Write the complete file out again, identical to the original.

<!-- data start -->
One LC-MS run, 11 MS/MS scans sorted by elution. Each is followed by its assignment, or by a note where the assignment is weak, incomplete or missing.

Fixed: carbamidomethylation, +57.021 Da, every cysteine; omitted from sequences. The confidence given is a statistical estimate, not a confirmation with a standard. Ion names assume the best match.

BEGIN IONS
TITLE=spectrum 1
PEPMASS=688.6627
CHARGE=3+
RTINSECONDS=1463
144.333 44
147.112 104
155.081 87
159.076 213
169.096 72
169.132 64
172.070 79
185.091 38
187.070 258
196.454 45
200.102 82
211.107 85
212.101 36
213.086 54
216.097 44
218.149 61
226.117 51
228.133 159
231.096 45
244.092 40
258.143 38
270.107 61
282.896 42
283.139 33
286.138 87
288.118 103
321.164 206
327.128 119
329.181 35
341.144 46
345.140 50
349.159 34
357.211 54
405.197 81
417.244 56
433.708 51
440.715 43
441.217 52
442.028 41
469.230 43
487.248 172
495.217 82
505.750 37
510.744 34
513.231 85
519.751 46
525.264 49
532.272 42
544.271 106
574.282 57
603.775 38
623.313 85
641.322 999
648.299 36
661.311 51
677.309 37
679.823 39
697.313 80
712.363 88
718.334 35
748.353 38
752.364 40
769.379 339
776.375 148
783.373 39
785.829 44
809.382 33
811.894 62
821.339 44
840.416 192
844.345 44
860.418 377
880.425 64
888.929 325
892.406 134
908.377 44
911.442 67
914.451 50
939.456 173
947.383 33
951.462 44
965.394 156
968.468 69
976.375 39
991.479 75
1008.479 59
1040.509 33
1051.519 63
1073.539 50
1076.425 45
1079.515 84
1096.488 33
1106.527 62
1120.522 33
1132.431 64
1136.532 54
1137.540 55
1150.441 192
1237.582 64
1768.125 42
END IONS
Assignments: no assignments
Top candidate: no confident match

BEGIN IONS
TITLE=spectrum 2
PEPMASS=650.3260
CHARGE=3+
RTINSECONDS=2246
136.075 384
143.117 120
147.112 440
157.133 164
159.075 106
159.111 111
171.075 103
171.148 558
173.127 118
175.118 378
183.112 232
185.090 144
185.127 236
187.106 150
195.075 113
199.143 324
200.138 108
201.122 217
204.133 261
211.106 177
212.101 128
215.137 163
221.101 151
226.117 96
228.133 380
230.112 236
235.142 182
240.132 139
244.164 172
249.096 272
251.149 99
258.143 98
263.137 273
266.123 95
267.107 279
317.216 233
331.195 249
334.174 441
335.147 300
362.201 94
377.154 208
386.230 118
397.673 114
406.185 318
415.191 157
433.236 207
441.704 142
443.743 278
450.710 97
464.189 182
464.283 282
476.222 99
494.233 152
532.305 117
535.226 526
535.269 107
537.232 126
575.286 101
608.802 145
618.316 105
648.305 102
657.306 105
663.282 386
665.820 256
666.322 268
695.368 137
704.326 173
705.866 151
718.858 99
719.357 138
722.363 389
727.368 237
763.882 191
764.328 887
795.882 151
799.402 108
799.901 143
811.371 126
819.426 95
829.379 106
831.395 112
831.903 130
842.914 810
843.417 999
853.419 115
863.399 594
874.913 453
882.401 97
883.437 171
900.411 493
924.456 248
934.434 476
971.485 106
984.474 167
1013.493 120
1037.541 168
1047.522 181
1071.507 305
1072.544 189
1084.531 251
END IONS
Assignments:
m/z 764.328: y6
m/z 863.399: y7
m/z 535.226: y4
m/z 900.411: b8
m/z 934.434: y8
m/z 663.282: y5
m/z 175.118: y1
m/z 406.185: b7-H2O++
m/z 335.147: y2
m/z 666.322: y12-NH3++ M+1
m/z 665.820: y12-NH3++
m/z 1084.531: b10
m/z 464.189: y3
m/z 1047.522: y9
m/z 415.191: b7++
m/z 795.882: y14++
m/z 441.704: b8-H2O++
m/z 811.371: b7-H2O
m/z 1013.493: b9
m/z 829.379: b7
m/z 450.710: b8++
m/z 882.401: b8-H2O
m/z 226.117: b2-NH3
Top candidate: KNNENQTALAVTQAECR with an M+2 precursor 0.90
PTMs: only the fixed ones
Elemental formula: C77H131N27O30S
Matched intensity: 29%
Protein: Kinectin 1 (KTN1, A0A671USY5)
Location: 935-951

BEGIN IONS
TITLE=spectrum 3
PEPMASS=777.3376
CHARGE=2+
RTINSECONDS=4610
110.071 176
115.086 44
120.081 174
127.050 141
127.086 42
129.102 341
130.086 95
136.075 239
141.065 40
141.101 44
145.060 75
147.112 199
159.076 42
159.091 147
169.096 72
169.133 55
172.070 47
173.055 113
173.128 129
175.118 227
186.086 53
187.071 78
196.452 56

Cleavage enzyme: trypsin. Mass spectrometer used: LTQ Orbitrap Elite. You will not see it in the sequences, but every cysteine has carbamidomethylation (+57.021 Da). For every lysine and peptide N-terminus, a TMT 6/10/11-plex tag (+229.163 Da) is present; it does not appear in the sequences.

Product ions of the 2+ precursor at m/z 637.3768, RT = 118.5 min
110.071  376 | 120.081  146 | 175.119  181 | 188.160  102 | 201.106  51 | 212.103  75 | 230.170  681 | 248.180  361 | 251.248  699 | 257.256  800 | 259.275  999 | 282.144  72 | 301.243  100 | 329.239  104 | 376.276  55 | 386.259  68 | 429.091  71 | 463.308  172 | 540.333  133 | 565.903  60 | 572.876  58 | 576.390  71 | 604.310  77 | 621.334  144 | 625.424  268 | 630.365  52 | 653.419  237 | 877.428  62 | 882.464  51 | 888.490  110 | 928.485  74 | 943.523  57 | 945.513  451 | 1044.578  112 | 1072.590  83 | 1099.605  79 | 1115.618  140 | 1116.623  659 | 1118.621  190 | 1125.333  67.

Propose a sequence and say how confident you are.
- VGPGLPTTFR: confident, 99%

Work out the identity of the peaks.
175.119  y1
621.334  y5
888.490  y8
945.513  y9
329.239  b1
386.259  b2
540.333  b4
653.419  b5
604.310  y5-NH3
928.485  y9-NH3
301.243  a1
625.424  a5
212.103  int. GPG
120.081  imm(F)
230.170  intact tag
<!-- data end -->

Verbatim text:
One LC-MS run, 11 MS/MS scans sorted by elution. Each is followed by its assignment, or by a note where the assignment is weak, incomplete or missing.

Fixed: carbamidomethylation, +57.021 Da, every cysteine; omitted from sequences. The confidence given is a statistical estimate, not a confirmation with a standard. Ion names assume the best match.

BEGIN IONS
TITLE=spectrum 1
PEPMASS=688.6627
CHARGE=3+
RTINSECONDS=1463
144.333 44
147.112 104
155.081 87
159.076 213
169.096 72
169.132 64
172.070 79
185.091 38
187.070 258
196.454 45
200.102 82
211.107 85
212.101 36
213.086 54
216.097 44
218.149 61
226.117 51
228.133 159
231.096 45
244.092 40
258.143 38
270.107 61
282.896 42
283.139 33
286.138 87
288.118 103
321.164 206
327.128 119
329.181 35
341.144 46
345.140 50
349.159 34
357.211 54
405.197 81
417.244 56
433.708 51
440.715 43
441.217 52
442.028 41
469.230 43
487.248 172
495.217 82
505.750 37
510.744 34
513.231 85
519.751 46
525.264 49
532.272 42
544.271 106
574.282 57
603.775 38
623.313 85
641.322 999
648.299 36
661.311 51
677.309 37
679.823 39
697.313 80
712.363 88
718.334 35
748.353 38
752.364 40
769.379 339
776.375 148
783.373 39
785.829 44
809.382 33
811.894 62
821.339 44
840.416 192
844.345 44
860.418 377
880.425 64
888.929 325
892.406 134
908.377 44
911.442 67
914.451 50
939.456 173
947.383 33
951.462 44
965.394 156
968.468 69
976.375 39
991.479 75
1008.479 59
1040.509 33
1051.519 63
1073.539 50
1076.425 45
1079.515 84
1096.488 33
1106.527 62
1120.522 33
1132.431 64
1136.532 54
1137.540 55
1150.441 192
1237.582 64
1768.125 42
END IONS
Assignments: no assignments
Top candidate: no confident match

BEGIN IONS
TITLE=spectrum 2
PEPMASS=650.3260
CHARGE=3+
RTINSECONDS=2246
136.075 384
143.117 120
147.112 440
157.133 164
159.075 106
159.111 111
171.075 103
171.148 558
173.127 118
175.118 378
183.112 232
185.090 144
185.127 236
187.106 150
195.075 113
199.143 324
200.138 108
201.122 217
204.133 261
211.106 177
212.101 128
215.137 163
221.101 151
226.117 96
228.133 380
230.112 236
235.142 182
240.132 139
244.164 172
249.096 272
251.149 99
258.143 98
263.137 273
266.123 95
267.107 279
317.216 233
331.195 249
334.174 441
335.147 300
362.201 94
377.154 208
386.230 118
397.673 114
406.185 318
415.191 157
433.236 207
441.704 142
443.743 278
450.710 97
464.189 182
464.283 282
476.222 99
494.233 152
532.305 117
535.226 526
535.269 107
537.232 126
575.286 101
608.802 145
618.316 105
648.305 102
657.306 105
663.282 386
665.820 256
666.322 268
695.368 137
704.326 173
705.866 151
718.858 99
719.357 138
722.363 389
727.368 237
763.882 191
764.328 887
795.882 151
799.402 108
799.901 143
811.371 126
819.426 95
829.379 106
831.395 112
831.903 130
842.914 810
843.417 999
853.419 115
863.399 594
874.913 453
882.401 97
883.437 171
900.411 493
924.456 248
934.434 476
971.485 106
984.474 167
1013.493 120
1037.541 168
1047.522 181
1071.507 305
1072.544 189
1084.531 251
END IONS
Assignments:
m/z 764.328: y6
m/z 863.399: y7
m/z 535.226: y4
m/z 900.411: b8
m/z 934.434: y8
m/z 663.282: y5
m/z 175.118: y1
m/z 406.185: b7-H2O++
m/z 335.147: y2
m/z 666.322: y12-NH3++ M+1
m/z 665.820: y12-NH3++
m/z 1084.531: b10
m/z 464.189: y3
m/z 1047.522: y9
m/z 415.191: b7++
m/z 795.882: y14++
m/z 441.704: b8-H2O++
m/z 811.371: b7-H2O
m/z 1013.493: b9
m/z 829.379: b7
m/z 450.710: b8++
m/z 882.401: b8-H2O
m/z 226.117: b2-NH3
Top candidate: KNNENQTALAVTQAECR with an M+2 precursor 0.90
PTMs: only the fixed ones
Elemental formula: C77H131N27O30S
Matched intensity: 29%
Protein: Kinectin 1 (KTN1, A0A671USY5)
Location: 935-951

BEGIN IONS
TITLE=spectrum 3
PEPMASS=777.3376
CHARGE=2+
RTINSECONDS=4610
110.071 176
115.086 44
120.081 174
127.050 141
127.086 42
129.102 341
130.086 95
136.075 239
141.065 40
141.101 44
145.060 75
147.112 199
159.076 42
159.091 147
169.096 72
169.133 55
172.070 47
173.055 113
173.128 129
175.118 227
186.086 53
187.071 78
196.452 56

Cleavage enzyme: trypsin. Mass spectrometer used: LTQ Orbitrap Elite. You will not see it in the sequences, but every cysteine has carbamidomethylation (+57.021 Da). For every lysine and peptide N-terminus, a TMT 6/10/11-plex tag (+229.163 Da) is present; it does not appear in the sequences.

Product ions of the 2+ precursor at m/z 637.3768, RT = 118.5 min
110.071  376 | 120.081  146 | 175.119  181 | 188.160  102 | 201.106  51 | 212.103  75 | 230.170  681 | 248.180  361 | 251.248  699 | 257.256  800 | 259.275  999 | 282.144  72 | 301.243  100 | 329.239  104 | 376.276  55 | 386.259  68 | 429.091  71 | 463.308  172 | 540.333  133 | 565.903  60 | 572.876  58 | 576.390  71 | 604.310  77 | 621.334  144 | 625.424  268 | 630.365  52 | 653.419  237 | 877.428  62 | 882.464  51 | 888.490  110 | 928.485  74 | 943.523  57 | 945.513  451 | 1044.578  112 | 1072.590  83 | 1099.605  79 | 1115.618  140 | 1116.623  659 | 1118.621  190 | 1125.333  67.

Propose a sequence and say how confident you are.
- VGPGLPTTFR: confident, 99%

Work out the identity of the peaks.
175.119  y1
621.334  y5
888.490  y8
945.513  y9
329.239  b1
386.259  b2
540.333  b4
653.419  b5
604.310  y5-NH3
928.485  y9-NH3
301.243  a1
625.424  a5
212.103  int. GPG
120.081  imm(F)
230.170  intact tag